Recurve riser - reflex-deflex

Hi guys - I know these potatoes have been boiled before, but I can't find a definitive analysis of Deflex vs Reflex in recurve risers. This is what i think I know - but there seems to be almost opposing views out there - can someone please confirm or offer a better version?

1 A Reflex riser is one where the throat of the grip is relatively further in front of the top and bottom limb fulcrums - ie like holding more of a 'C' shape with the horns of the 'C' coming back towards you.

this offers (compared to deflex):

  • slightly higher bracing height
  • slightly less draw on the limbs for an equivalent draw length
  • slightly less weight on fingers for same draw length
  • slightly less stacking at full draw
  • slight less speed for same draw length
  • slightly more stability and 'forgiveness'
  • slightly less likelihood of torquing the bow

2. A Deflex riser is a straighter riser with the limbs closer to being more directly above and below the grip throat - so the riser shape is more toward being much shallower 'C' shape - I know that some compounds can be almost a reverse c shape where the limb pivots are in front of the grip throat - but this topics is purely for recurves thanks.

This offers (compared to reflex):

  • slightly lower bracing height
  • slightly more draw on the limbs for an equivalent draw length
  • slightly more weight on the fingers for an equivalent draw length
  • slightly more stacking at full draw
  • slightly higher speed for the same draw length
  • slightly less stability and 'forgiveness'
  • slightly less likelihood of 'torquing' the bow

not sure if this is correct? it is purely what i think I have gleaned after reading lots of blurb -
not sure if I have missed any other major differences?

I assume that an archer with a rock steady technique could shoot both options equally well - and the relative trade-offs will be purely down to personal preference and skills. Maybe a more reflex riser would help to cover the variances for an intermediate archer?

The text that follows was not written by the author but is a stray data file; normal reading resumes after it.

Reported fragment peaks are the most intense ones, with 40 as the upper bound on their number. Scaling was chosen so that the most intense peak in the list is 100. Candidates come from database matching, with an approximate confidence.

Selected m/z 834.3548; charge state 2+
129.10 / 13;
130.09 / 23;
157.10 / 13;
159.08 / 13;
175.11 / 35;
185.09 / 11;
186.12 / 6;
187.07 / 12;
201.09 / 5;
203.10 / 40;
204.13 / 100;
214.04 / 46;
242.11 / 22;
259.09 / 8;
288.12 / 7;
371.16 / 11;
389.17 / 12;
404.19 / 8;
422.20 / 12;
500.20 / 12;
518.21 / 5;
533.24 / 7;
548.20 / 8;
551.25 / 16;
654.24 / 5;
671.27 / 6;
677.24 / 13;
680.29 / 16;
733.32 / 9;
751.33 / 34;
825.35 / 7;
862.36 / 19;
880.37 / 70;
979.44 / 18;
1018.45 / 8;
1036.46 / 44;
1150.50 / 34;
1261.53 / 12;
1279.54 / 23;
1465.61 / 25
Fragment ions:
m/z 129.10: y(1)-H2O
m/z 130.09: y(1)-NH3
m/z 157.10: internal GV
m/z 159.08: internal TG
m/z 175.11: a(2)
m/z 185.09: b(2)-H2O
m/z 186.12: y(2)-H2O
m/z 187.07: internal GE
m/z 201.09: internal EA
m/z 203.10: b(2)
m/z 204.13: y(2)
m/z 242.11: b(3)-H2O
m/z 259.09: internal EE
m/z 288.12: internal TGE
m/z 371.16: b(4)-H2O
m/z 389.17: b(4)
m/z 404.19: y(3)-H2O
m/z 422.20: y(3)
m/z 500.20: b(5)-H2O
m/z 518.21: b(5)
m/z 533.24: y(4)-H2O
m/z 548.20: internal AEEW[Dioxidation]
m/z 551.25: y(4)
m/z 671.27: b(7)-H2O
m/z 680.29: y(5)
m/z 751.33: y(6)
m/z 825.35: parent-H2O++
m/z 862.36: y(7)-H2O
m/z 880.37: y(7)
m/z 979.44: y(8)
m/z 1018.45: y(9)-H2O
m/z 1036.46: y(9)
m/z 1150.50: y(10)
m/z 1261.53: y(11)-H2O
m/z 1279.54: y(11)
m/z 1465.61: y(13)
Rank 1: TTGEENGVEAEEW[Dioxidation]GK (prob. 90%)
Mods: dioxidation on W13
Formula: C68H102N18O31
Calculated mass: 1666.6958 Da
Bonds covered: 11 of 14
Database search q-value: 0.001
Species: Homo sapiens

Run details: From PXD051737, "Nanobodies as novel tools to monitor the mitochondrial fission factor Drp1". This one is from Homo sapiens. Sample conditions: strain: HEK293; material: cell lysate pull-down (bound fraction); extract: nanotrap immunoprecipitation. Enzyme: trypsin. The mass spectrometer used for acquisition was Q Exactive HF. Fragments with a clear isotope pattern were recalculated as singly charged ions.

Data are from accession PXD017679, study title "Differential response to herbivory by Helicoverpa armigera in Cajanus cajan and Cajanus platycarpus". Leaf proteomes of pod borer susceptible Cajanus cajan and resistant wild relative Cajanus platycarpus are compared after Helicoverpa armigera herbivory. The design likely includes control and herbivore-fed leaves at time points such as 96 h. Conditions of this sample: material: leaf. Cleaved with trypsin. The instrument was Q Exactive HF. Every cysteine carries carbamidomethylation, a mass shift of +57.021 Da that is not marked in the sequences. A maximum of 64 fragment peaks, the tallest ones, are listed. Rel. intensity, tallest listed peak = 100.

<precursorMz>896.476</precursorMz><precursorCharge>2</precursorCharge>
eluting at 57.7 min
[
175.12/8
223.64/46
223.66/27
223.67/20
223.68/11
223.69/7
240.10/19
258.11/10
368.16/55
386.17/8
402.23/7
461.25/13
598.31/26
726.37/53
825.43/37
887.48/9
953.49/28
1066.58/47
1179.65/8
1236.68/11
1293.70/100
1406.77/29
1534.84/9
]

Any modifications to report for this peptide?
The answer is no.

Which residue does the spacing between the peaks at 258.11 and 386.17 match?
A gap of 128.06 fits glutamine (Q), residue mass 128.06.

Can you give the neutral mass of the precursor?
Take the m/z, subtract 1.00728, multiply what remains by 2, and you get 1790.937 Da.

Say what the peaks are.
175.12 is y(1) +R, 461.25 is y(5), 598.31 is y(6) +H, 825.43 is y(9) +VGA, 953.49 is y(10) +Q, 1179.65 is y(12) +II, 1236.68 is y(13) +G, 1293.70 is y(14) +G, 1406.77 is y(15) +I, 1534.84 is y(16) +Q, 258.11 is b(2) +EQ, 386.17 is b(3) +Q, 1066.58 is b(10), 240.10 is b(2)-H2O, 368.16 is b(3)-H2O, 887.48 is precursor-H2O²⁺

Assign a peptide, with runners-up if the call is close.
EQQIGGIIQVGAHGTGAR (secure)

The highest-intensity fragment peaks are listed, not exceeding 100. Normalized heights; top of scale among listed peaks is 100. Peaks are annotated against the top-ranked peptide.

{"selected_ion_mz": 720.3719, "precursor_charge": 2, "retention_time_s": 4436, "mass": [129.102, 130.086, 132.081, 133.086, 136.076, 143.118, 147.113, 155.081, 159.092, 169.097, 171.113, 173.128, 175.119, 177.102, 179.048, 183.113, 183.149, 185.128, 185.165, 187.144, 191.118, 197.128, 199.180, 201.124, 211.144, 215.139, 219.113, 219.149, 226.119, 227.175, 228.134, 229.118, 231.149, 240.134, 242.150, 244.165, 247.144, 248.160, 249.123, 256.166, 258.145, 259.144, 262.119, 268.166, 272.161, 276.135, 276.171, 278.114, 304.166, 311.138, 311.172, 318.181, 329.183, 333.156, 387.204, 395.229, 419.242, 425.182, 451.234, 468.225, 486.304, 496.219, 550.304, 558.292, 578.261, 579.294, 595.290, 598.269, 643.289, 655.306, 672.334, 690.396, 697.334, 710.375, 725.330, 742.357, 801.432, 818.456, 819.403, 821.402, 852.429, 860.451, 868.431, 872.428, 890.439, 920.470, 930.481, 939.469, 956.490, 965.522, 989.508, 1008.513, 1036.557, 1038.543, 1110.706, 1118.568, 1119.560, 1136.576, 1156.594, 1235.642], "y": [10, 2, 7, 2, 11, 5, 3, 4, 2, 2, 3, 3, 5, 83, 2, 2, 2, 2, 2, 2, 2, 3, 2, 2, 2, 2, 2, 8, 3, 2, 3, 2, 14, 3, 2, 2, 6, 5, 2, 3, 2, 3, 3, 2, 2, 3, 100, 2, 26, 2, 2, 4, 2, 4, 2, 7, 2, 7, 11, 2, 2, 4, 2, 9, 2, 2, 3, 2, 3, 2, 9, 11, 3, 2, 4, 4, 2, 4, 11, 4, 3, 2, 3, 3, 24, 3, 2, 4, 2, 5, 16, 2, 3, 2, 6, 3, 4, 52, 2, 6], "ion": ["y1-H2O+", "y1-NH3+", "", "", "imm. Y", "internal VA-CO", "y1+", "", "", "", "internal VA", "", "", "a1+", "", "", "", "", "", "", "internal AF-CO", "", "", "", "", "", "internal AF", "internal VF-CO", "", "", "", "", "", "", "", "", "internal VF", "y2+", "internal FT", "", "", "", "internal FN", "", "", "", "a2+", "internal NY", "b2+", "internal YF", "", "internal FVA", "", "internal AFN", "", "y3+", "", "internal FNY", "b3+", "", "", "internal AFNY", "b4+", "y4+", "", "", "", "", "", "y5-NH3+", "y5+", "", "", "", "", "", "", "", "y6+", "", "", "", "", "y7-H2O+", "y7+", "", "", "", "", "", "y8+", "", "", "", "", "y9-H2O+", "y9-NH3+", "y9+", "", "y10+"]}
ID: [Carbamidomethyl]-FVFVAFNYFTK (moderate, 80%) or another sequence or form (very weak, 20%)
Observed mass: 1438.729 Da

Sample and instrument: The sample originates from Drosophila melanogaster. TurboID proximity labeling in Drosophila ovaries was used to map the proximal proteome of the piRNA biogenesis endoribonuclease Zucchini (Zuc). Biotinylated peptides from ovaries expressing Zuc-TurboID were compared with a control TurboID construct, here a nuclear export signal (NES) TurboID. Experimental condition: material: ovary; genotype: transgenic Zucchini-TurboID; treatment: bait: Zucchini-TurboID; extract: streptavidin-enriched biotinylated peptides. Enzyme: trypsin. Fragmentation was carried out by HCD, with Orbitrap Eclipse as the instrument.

Also wondering if more aggressive (more extremely hooked) limbs like UUKHA xcurves - with their reduced stacking - but lower bracing height - would be more suited to reflex or deflex? perhaps a deflex plus xcurve would be too much towards speed and to far from stability? opinions welcome.

cheers

al
 

JohnK

Well-known member
You have the terms (and the effects) the wrong way around.

Deflex - grip is further from the archer.

Reflex - grip is closer to the archer.
 

EVC

New member
I assume that an archer with a rock steady technique could shoot both options equally well - and the relative trade-offs will be purely down to personal preference and skills. Maybe a more reflex riser would help to cover the variances for an intermediate archer?
For those "traditional" bows based on compound risers (e.g. Hoyt Gamemaster) I could agree.

Regarding modern target recurve risers, nowadays I am very skeptical about it will really making a huge difference, unless someone shows strong scientific evidences otherwise. Archers variability is still the main variable in this context.

Note: I agree with JohnK.